Our paper published last week found that for all ages investigated, including childhood, adolescence and early adulthood, migrating to a different country increased the risk of being diagnosed with a psychotic disorder. This paper, as well as the one on moving houses within a country, support the idea that migration involving disruption of social networks appear to increase risk, especially for international migrants. This might be particularly difficult for visible minorities. Greater differences, both visible and not, involves greater difficulty for a child to fit in with a peer group.  A good network of social support, including both family and peer-relationships, is crucial as a preventive measure against psychotic disorders. Hence, it is important that children and adolescents receive the necessary attention and support when migrating, both internationally and within a country, to minimize risks of a future diagnosis.


Paksarian, D., Eaton, W. W., Mortensen, P. B., & Pedersen, C. B. (2015). Childhood residential mobility, schizophrenia, and bipolar disorder: a population-based study in Denmark. Schizophr Bull, 41(2), 346-254.

Selten, J. P.,van der Ven, E., Rutten, B. P. F., & Cantor-Graae E. (2013).  The social defeat hypothesis of schizophrenia: an update. Schizophr Bull, 39 (6), 1180-1186.

Winsper, C., Wolke, D., Bryson, A., Thompson, A., & Singh, S. P. (2016). School mobility during childhood predicts psychotic symptoms in late adolescence. J Child Psychol Psychiatry, 57 (8), 957-966.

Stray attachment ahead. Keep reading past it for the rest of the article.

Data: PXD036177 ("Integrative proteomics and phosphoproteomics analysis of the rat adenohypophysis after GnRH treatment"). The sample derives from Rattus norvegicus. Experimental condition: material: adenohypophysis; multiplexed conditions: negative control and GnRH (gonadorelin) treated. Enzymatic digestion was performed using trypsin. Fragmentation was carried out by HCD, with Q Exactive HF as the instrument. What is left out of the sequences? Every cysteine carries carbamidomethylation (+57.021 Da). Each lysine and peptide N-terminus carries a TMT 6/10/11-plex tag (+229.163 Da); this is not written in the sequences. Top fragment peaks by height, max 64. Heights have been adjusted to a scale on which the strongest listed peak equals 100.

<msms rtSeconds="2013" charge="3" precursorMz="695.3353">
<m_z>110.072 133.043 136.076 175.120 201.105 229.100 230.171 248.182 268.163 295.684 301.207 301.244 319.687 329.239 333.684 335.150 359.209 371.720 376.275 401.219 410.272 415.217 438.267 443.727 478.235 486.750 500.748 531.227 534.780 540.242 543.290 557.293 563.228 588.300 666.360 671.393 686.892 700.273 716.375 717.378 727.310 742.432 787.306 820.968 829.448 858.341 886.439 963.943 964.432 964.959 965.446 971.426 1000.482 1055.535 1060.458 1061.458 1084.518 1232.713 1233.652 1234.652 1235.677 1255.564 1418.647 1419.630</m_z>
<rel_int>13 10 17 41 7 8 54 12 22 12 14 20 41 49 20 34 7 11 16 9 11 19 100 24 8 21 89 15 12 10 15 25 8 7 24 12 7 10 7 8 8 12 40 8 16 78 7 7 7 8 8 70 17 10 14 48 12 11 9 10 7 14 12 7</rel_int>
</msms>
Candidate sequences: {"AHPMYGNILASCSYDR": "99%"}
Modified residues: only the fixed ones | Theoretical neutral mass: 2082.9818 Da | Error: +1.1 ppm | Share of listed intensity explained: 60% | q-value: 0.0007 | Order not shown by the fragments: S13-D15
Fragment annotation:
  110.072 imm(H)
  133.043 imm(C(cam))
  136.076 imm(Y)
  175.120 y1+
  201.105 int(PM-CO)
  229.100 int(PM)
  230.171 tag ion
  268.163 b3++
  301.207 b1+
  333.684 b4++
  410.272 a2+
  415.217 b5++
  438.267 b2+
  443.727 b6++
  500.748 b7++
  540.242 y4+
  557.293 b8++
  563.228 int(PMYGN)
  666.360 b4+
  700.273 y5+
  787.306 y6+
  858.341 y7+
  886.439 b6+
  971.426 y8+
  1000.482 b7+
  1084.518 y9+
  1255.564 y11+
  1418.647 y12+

Dickson, H., Laurens, K. R., Cullen, A. E., & Hodgins, S. (2012). Meta-analyses of cognitive and motor function in youth aged 16 years and younger who subsequently develop schizophrenia. Psychol Med, 42(4), 743-755.

Migrants at elevated risk for psychotic disorders, but not for non-psychotic bipolar disorder – new PsyLife paper

by Ashild Kummen

Image result for migrationMigration can be a difficult process, involving a multitude of stressors. This may make some migrants more vulnerable to mental health problems, and previous research have found migrants to be at an elevated risk for psychotic disorders, especially with visible minorities, such as people from black Caribbean and African backgrounds in the UK . In regard to bipolar disorders, however, the research is more mixed, and enquiries have rarely distinguished between bipolar disorders with and without psychotic symptoms.